A few weeks back, over on the CRM Message Board site, a person asked a question in response to people who keep asking to hear the same radio personalities again and again and not anybody new. The person, "regionear," had this to say:
Chicago radio is so "inbred"
Does it always have to be someone from another Chicago station?
I was going to post a short response, but decided to hold off and turn it into a blog posting, since it deserved more than a sentence or two.
Is Chicago radio "inbred," as he said? Does it recycle the same ol' people year after year? I think one could make a pretty easy argument that this is indeed so. Why is this so? That is the bigger question.
First of all, you have to realize that this is not exclusively a Chicago phenomenon. This is true of pretty much all major markets and often complained about in each of them.
Smaller markets tend to take whomever they can get that has some semblance of talent or they go with syndicated programming. Quite often, these people will stay in that market for many years and become well loved there, but there isn't that overwhelming sense of loyalty from the listener to the personality in the smaller markets. If a long-timer gets fired or moves on, there isn't a long-lasting outcry over the loss. Now in contrast, larger markets have larger & longer outcries. If a long-time or well-loved personality is missing from the airwaves, it makes news -- sometimes even national news. The loyalty factor is much larger & deeper in the bigger markets, too. It used to be that if you could develop a loyal following in a major market, you could be set for lifetime employment there. Used to be. (We'll come back to that point in a bit.)
It is odd that on message boards like CRM, there is often the complaining about recycling the same voices instead of bringing in fresh ones. Just as odd are the ones who complain about these fresh voices showing up and displacing the old ones. Odder still is that sometimes the same person takes both sides of the argument on different days. Again, this is not just a Chicago trait. New Yorkers often complain about hearing the same old voices coming back, but also get upset when "carpetbagger" personalities from San Francisco or Philadelphia get jobs there. LA radio fans want something new on the air, but go crazy if a voice that used to be in New York or Miami take over the airwaves. Down in Dallas? You better not sound like a Yankee, Mr. Newcomer! All big markets want it both ways, and yet they don't.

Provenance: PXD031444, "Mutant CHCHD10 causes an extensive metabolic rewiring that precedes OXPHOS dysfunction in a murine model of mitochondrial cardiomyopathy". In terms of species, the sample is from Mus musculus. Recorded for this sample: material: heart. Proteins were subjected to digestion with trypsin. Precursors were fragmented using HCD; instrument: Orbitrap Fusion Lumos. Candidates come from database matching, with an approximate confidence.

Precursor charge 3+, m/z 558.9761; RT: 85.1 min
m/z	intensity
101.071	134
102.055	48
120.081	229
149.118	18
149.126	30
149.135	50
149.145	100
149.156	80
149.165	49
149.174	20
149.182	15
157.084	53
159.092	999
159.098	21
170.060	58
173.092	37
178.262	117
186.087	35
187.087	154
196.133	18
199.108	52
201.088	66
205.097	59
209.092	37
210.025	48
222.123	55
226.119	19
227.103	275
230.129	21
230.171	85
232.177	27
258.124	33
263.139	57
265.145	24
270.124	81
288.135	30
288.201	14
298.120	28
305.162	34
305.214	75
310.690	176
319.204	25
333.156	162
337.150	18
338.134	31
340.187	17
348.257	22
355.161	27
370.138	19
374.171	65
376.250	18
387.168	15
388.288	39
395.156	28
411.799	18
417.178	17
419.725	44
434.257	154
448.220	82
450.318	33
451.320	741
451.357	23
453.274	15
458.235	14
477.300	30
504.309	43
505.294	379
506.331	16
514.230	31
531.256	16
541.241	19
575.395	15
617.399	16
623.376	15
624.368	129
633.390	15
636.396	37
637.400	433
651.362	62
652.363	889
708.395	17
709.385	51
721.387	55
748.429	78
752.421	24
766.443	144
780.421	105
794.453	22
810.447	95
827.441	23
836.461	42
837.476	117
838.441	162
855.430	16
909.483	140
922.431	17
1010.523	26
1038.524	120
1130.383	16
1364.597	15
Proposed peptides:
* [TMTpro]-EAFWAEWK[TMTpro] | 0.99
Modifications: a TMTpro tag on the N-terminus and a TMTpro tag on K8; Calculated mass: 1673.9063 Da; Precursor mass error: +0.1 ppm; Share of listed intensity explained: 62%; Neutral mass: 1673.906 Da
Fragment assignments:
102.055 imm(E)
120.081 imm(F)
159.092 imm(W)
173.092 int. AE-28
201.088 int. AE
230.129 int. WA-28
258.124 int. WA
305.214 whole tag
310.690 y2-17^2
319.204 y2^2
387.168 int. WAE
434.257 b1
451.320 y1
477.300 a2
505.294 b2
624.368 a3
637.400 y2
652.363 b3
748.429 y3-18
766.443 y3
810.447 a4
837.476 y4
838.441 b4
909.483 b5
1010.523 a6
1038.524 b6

The exception to this rule is if the new voice is from the perceived region (ie: A Rockford or Madison jock moving to Chicago; a New Jersey jock moving to New York, etc.).
There are so very many reasons we want to "recycle" radio personalities. For the most part, major market audiences want familiarity. The voices of known radio personalities are the voices of an old friend. Who doesn’t want to ride in a car, listening to an old friend? It's the audio equivalent of comfort food.
When a show is not local, like most syndicated shows, it leaves the listener emotionally cold. We Chicagoans like it live & local. When a new radio personality IS live & local and still doesn't connect with an audience, it is even worse. I still remember when Rover was on WCKG and he mispronounced Chicago streets and his sidekick, Duji pronounced the silent "s" in Illinois. And they were born in the Chicago suburbs! Regardless, they came to our radios from out of the area and did not connect with the locals. Bringing back a past personality removes any fear of mishaps like this. It's the known versus the unknown. Given a choice, 9 out of 10 Americans will choose a known entity over an unknown.
Station managers like the fact that a returning personality brings with them a built-in audience. The listener likes being part of a shared community; part of that audience. It makes the show hit the ground running, instead of starting from scratch trying to build a fresh following.